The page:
Agencies

[Federal Register Volume 86, Number 148 (Thursday, August 5, 2021)]
[Rules and Regulations]
[Pages 42687-42689]
From the Federal Register Online via the Government Publishing Office [www.gpo.gov]
[FR Doc No: 2021-16564]



[[Page 42687]]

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DEPARTMENT OF TRANSPORTATION

Federal Aviation Administration

14 CFR Part 39

[Docket No. FAA-2021-0131; Project Identifier MCAI-2020-01628-T; 
Amendment 39-21658; AD 2021-15-11]
RIN 2120-AA64


Airworthiness Directives; Airbus SAS Airplanes

AGENCY: Federal Aviation Administration (FAA), Department of 
Transportation (DOT).

ACTION: Final rule.

-----------------------------------------------------------------------

SUMMARY: The FAA is adopting a new airworthiness directive (AD) for all 
Airbus SAS Model A330-200, -300, -800, and -900 series airplanes; and 
Model A340-200, -300, -500, and -600 series airplanes. This AD was 
prompted by reports that certain oxygen supply solenoid valves are a 
potential source of increased flow resistance within the flightcrew 
oxygen system. This AD requires a special detailed inspection (flow 
test) of certain solenoid valves, and replacement if necessary, as 
specified in a European Union Aviation Safety Agency (EASA) AD, which 
is incorporated by reference. The FAA is issuing this AD to address the 
unsafe condition on these products.

DATES: This AD is effective September 9, 2021.
    The Director of the Federal Register approved the incorporation by 
reference of a certain publication listed in this AD as of September 9, 
2021.

ADDRESSES: For material incorporated by reference (IBR) in this AD, 
contact EASA, Konrad-Adenauer-Ufer 3, 50668 Cologne, Germany; telephone 
+49 221 8999 000; email [email protected]; internet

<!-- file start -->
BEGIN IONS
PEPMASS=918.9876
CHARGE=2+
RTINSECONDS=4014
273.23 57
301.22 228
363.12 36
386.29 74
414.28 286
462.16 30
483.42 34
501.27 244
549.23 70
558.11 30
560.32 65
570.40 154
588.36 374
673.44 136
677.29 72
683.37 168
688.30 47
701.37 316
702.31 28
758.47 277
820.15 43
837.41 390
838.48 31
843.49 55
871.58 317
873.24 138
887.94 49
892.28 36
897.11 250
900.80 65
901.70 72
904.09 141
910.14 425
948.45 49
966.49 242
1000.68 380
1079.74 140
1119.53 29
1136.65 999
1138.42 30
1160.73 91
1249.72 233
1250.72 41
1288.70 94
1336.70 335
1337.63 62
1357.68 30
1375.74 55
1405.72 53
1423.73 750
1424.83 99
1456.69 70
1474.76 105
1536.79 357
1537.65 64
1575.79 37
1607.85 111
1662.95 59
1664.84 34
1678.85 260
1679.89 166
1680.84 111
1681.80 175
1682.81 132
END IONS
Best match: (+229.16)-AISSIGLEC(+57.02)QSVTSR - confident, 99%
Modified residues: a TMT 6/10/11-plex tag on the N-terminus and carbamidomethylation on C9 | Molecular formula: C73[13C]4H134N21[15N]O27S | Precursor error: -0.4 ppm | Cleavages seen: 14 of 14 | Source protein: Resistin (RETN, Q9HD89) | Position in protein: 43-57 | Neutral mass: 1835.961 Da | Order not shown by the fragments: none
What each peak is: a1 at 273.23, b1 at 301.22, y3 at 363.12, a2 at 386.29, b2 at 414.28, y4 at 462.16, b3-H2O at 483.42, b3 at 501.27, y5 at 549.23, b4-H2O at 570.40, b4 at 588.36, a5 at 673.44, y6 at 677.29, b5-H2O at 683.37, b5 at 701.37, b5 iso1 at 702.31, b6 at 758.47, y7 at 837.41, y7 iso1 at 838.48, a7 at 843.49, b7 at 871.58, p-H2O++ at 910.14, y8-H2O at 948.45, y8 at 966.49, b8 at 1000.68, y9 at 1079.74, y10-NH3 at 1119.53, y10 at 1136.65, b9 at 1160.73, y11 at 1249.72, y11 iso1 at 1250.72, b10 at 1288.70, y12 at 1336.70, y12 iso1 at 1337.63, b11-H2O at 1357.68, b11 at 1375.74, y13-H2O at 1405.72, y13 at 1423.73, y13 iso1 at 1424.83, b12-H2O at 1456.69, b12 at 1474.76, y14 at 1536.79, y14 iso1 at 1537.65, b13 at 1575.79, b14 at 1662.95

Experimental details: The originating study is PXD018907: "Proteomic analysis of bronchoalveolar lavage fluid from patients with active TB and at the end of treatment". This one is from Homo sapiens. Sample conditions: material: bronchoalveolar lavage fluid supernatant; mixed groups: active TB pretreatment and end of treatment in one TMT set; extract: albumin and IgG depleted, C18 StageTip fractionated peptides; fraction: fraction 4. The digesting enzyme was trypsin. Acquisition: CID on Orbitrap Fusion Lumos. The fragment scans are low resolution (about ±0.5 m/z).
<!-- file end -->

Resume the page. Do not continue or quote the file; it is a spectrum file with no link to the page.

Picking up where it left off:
www.easa.europa.eu. You may find this IBR material on the EASA website 
at https://ad.easa.europa.eu. You may view this IBR material at the 
FAA, Airworthiness Products Section, Operational Safety Branch, 2200 
South 216th St., Des Moines, WA. For information on the availability of 
this material at the FAA, call 206-231-3195. It is also available in 
the AD docket on the internet at https://www.regulations.gov by 
searching for and locating Docket No. FAA-2021-0131.

Examining the AD Docket

    You may examine the AD docket on the internet at https://www.regulations.gov by searching for and locating Docket No. FAA-2021-
0131; or in person at Docket Operations between 9 a.m. and 5 p.m., 
Monday through Friday, except Federal holidays. The AD docket contains 
this final rule, any comments received, and other information. The 
address for Docket Operations is U.S. Department of Transportation, 
Docket Operations, M-30, West Building Ground Floor, Room W12-140, 1200 
New Jersey Avenue SE, Washington, DC 20590.

FOR FURTHER INFORMATION CONTACT: Vladimir Ulyanov, Aerospace Engineer, 
Large Aircraft Section, International Validation Branch, FAA, 2200 
South 216th St., Des Moines, WA 98198; telephone and fax 206-231-3229; 
email [email protected].

SUPPLEMENTARY INFORMATION:

Background

    EASA, which is the Technical Agent for the Member States of the